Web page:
One of the mysteries of the English language finally explained.
1The hottest period of the year (reckoned in antiquity from the heliacal rising of Sirius, the Dog Star).
hot weather, hotness, warm weather, warmth, warmness, sultriness, closeness, mugginess, humidity, swelterView synonyms
- ‘The so-called dog days of summer - a muggy stretch from early July to early September - might also be called the season's bat days in the United States.’
- ‘These things love the heat, and boy do they take off in the dog days of July / August.’
- ‘It is August, the dog days of summer, the time of squeezing hands during beach barbecues and back-to-school sales.’
- ‘The club started off blazing hot, winning its first 13 games before hitting the skids during the dog days of summer, losing 19 of 21 in late July and early August.’
- ‘This is arguably the most humane and sensible solution since it saves the players from two weeks of practice under the sweltering sun and heat during the dog days of summer in late July.’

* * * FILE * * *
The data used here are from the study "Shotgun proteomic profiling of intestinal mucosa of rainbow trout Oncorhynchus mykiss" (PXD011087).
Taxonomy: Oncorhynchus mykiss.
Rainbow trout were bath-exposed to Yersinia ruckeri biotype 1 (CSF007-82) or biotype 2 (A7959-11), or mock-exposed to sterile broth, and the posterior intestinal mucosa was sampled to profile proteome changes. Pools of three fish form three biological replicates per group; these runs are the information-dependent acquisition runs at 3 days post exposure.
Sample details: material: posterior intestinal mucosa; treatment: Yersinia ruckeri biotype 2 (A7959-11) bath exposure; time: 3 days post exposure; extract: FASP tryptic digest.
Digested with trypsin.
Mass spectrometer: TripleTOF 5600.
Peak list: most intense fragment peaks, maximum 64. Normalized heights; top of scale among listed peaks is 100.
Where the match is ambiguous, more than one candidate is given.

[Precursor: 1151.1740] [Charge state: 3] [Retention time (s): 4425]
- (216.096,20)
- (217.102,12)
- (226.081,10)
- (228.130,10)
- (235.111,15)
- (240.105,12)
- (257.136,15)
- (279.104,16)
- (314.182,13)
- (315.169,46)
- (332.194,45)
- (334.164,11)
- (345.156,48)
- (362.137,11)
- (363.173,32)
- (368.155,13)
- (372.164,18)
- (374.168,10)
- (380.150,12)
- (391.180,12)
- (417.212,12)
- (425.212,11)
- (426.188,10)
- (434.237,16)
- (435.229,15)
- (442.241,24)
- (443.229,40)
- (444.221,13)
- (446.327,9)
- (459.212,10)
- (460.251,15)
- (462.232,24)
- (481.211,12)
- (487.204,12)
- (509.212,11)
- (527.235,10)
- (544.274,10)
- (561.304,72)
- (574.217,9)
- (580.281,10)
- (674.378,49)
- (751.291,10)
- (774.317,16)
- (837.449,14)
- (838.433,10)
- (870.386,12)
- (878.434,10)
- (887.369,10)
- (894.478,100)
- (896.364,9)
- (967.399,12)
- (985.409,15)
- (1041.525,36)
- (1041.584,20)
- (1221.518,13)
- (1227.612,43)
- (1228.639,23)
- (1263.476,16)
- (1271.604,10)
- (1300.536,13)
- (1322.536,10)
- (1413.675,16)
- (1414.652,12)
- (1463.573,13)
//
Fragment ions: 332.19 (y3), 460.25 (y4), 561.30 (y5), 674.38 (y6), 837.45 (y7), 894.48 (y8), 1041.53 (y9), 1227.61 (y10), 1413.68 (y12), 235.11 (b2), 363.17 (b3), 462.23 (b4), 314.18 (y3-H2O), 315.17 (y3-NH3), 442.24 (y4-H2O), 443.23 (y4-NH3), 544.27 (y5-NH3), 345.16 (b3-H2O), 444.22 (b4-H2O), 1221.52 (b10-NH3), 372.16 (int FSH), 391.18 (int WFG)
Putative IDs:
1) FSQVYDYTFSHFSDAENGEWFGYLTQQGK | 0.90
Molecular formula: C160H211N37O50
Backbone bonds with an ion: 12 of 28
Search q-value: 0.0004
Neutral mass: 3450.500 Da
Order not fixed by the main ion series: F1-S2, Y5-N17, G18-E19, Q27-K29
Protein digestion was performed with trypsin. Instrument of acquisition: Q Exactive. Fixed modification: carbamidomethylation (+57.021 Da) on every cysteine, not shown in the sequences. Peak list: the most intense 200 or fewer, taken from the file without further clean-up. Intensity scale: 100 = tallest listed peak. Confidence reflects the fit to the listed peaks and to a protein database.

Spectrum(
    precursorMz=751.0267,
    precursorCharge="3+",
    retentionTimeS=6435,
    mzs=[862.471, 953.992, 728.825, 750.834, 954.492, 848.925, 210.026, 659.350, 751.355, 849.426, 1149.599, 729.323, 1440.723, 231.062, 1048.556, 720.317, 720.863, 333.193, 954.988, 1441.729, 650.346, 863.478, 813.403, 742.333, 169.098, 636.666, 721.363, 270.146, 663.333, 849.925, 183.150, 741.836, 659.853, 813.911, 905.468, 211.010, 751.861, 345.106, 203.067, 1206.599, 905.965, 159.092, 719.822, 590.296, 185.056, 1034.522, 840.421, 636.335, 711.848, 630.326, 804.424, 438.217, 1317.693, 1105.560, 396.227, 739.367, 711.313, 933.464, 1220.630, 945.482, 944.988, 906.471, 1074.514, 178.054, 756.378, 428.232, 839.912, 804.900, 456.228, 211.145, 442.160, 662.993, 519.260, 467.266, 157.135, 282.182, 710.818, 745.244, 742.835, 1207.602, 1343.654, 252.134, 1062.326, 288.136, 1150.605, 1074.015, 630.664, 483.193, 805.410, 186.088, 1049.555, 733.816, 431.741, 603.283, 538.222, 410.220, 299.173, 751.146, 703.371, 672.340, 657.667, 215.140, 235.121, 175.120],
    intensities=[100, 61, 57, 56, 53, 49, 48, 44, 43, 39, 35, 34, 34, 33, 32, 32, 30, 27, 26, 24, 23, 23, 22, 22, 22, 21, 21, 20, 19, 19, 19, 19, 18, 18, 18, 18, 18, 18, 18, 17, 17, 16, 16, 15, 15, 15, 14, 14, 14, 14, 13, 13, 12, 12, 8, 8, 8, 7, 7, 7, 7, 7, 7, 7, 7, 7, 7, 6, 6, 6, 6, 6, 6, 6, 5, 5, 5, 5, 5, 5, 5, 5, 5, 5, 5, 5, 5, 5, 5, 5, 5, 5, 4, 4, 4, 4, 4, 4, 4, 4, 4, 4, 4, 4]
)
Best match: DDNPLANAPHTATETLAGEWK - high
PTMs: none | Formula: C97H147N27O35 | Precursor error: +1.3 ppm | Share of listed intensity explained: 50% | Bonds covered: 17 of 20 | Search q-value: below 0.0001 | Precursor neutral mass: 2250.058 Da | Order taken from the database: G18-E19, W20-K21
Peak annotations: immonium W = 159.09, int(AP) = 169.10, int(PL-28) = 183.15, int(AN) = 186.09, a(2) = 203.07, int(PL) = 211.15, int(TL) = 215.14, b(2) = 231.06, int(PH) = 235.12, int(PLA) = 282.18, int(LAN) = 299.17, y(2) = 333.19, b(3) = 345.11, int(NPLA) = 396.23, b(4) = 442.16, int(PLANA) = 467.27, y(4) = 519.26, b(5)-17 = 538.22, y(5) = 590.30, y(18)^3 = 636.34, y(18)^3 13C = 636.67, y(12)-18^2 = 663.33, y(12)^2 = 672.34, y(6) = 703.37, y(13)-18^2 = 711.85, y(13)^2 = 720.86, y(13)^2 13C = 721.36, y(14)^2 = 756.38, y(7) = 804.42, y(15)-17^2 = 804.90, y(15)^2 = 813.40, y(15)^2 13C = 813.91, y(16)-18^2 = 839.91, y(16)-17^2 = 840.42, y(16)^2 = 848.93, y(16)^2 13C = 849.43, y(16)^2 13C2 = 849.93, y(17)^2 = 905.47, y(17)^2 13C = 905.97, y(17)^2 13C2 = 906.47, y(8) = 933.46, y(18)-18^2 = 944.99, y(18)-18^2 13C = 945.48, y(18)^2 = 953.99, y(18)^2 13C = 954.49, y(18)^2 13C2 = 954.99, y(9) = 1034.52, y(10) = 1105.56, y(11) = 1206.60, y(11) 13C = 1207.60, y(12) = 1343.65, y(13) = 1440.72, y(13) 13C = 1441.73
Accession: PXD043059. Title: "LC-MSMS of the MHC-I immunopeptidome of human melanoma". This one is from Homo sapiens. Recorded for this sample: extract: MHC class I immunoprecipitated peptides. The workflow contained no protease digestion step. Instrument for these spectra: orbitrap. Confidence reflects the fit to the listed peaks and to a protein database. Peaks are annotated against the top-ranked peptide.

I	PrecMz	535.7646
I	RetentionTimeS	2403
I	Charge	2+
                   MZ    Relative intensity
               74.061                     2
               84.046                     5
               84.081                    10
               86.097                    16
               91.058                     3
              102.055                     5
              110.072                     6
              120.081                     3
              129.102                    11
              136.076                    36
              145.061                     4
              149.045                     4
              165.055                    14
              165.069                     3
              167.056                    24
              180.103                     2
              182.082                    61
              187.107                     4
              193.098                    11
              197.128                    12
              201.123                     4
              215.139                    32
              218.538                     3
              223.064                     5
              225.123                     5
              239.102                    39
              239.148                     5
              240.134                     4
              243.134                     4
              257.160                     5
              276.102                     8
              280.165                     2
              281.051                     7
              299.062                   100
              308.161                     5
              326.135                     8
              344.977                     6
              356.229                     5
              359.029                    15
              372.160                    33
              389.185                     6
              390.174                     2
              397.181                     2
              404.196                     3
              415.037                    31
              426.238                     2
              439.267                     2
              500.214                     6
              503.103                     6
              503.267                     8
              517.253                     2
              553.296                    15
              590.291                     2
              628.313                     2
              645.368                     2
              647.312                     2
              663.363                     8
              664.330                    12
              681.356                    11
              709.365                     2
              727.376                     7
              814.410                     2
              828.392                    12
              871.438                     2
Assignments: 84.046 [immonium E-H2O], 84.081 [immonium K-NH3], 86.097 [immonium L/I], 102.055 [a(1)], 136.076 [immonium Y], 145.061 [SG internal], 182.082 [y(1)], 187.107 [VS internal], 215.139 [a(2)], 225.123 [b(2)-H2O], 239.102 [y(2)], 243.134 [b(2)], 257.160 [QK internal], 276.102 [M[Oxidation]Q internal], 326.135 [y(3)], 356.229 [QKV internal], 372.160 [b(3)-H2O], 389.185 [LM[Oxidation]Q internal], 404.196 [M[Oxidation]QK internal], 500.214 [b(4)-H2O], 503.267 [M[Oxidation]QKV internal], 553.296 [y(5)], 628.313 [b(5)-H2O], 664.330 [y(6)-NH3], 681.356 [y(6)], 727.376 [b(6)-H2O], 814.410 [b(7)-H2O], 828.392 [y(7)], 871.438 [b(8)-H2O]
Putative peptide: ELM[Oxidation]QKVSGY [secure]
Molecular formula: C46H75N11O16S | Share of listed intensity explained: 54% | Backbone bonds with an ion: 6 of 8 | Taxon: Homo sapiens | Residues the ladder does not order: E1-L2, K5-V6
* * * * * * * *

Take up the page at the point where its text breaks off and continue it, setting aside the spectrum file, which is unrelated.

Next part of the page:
- 1.1 A period of inactivity or decline.‘these are indeed dog days for British film production’
- ‘The dog days of January and February have set in.’
- ‘We knew that because we played our medium to small sized stadium gigs during the dog days of the third Thatcher term.’
- ‘At this time of year, in the dog days of winter, it's really nice to perk up jaded taste buds by injecting a bit of zest into your cooking.’
- ‘It comes to mind now because the 2001 season is about to enter the dog days, and while we don't know yet who the winners will be come October, we can identify the losers.’
- ‘Fortunately, even in the slow dog days of summer, quality rock music is an unstoppable force.’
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